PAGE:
Municipal Elections are taking place in October. As one of the main media outlets in the City of Cornwall, The Seeker is always eager to getting to know the candidates. As such, we send each candidate a questionnaire requesting for them to give their position on the most pressing issues near and dear to you, our readers. During the upcoming weeks, we will be publishing the answers from each candidate who choses to respond. Every candidate was sent 11 questions, penned by our own, Jason Setnyk. They can chose to answer as many as they want. We will post them online as they come in. Here are Claude McIntosh’s Questions and Answers. Click on any question to reveal the answer.
1 – Please give us a brief biography / tell the readers about yourself.
Born and raised in Cornwall. Spent 44 years as a full-time journalist, working in Cornwall, Chatham, Sarnia and Windsor before returning to Cornwall, a move I have never regretted. Retired 10 years ago but continue to write a weekly newspaper column. Married to Julie Lalonde-McIntosh. Have three adult children. Have served two terms.
2 – If you were on Council the previous term, tell us about your accomplishments during the past four years. If you were not on City Council this last term, please tell us why you are running and what you hope to accomplish.
This council has made great strides not because of individual accomplishments but because it has worked as a team in trying to make Cornwall a better place to live. To steal a line from 16th Century poet John Donne, “No man is an island”.
3 – With rents skyrocketing, what can City Council in Cornwall do to prevent renovictions like those at Cumberland Gardens that have impacted many in our community?
City council has limited power when it comes to preventing wholesale renovictions. However, it can lobby the provincial government through MPP Nolan Quinn and the Association of Municipalities of Ontario (AMO) to change the legislation.
4 – In 2018, the City of Cornwall purchased the old Bank of Montreal building in our downtown for $450,000 as the future home of Cornwall’s Art Centre. In 2019, Council heard a report that renovations would cost an additional $4 to $6 million dollars. In addition to the fundraising already being done, will you support some public tax dollars going towards a Cornwall Art Centre, or should the municipality pause any additional financial support?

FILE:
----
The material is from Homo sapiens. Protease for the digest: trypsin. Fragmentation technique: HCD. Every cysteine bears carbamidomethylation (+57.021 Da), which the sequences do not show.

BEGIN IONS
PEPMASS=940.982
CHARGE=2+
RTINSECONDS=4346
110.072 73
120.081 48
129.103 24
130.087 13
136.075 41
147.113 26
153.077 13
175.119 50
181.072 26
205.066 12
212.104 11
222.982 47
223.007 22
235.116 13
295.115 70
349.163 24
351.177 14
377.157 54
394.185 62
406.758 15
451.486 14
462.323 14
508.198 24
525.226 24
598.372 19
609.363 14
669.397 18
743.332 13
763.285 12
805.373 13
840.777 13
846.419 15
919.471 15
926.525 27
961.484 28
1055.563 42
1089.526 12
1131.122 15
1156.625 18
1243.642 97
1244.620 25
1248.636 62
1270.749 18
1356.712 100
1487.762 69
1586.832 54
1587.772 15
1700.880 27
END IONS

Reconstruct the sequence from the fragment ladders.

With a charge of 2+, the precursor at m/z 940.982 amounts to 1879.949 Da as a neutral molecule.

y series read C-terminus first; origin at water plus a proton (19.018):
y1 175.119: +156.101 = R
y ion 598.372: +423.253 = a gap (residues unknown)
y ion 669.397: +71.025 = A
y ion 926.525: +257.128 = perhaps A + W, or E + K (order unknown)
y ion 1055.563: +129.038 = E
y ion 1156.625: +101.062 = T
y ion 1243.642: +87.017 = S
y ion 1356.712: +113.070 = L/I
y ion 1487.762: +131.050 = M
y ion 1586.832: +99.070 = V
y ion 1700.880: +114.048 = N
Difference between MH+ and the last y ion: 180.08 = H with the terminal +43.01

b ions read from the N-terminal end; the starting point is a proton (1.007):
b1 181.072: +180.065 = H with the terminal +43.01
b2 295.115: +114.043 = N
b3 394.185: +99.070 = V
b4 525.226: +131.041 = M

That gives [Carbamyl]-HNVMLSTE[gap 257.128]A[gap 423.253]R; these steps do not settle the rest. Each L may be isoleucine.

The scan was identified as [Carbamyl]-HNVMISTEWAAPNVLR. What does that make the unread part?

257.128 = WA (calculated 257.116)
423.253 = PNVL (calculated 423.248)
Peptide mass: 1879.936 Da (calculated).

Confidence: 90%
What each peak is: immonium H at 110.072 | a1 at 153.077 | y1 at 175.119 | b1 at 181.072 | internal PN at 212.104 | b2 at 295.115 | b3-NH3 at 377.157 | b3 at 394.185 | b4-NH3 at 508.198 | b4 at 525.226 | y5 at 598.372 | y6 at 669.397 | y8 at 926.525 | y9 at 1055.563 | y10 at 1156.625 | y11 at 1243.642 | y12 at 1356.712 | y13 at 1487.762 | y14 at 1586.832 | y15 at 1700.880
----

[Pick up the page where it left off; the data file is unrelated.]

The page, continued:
Five years ago council acted on its long-standing commitment to establish an arts centre. It was determined the best site was the lower floor of the Cornwall Civic Complex. The projected cost was $11 million. However, when the Bank of Montreal on Pitt Street became available this council decided that it would be a cheaper option and benefit the downtown core. At this point, not in favour of putting the project on hold.
5 – Post-pandemic, what can Council do to improve Economic Development for the city and support existing businesses?
Council took several positive steps to assist local small businesses battered by the pandemic, the most progressive was an interest-free loan program. Going forward, the city has never been in a better place when it comes to economic development. The recent announcement that Devcore plans to spent $1 billion re-developing the former Nav Centre over the next 10 years and plans by Great Wolf Lodge to build in Cornwall will have a huge impact on the local economy. The last piece of property in the industrial park has been sold. The challenge now is to find workers to fill positions.
6 – What are your thoughts on the McConnell Medical Clinic closure? Although health care is a provincial issue, is there anything Council can do to attract more doctors and nurses to our city?
The McConnell Medical Clinic closure exacerbated the shortage of front-line medical care in the city. City council continues to fund a medical recruitment program while working closely with Queen’s University medical school. In recent months, the program secured the future services of two family doctors, one a native of Cornwall. Cornwall Community Hospital announced that three specialists have joined its medical team.
7 – While climate change is a global issue, what can the City do locally to keep our neighborhoods cool and protect natural resources like the St. Lawrence River?
The climate change committee and Transition Cornwall have been active in making Cornwall a more eco-friendly community. The city has a progressive tree-planting program. The next council should consider a tree-cutting policy.
8 – Many City businesses are open on Sundays, and many events happen on Sundays. Do you support Sunday service for Cornwall Transit?
Short answer is no. Surveys have shown that the limited demand does not justify the thousands of dollars it would take to provide the service. Cornwall Transit is attempting to recover lost ridership (and revenue) from the pandemic.
9 – What can we do to improve social services in Cornwall? Examples include but are not limited to Cornwall Transit, childcare spaces, or LTR spaces.
One of the biggest social challenges facing the city is affordable housing for modest income families. Two major Cornwall Housing projects – Ninth Street and Pitt Street North – will provide some 84 affordable housing units. Cornwall Housing also provides a rent supplement program.
10 – Do you support keeping tax increases to a bare minimum? If yes, where would the savings come from, and would you support reducing some services? If you do not support keeping tax increases to a minimum, explain your reasoning why.
Council always tries to keep property tax increases to a minimum without reducing or cutting services. Two years ago the property tax increase would have been less than 1% without a huge increase in the cost of insurance and higher borrowing costs.
11 – How can candidates contact you? Please provide a phone number and/or email and/or one website (or one social media link).
Home phone number 613-937-3906, [email protected]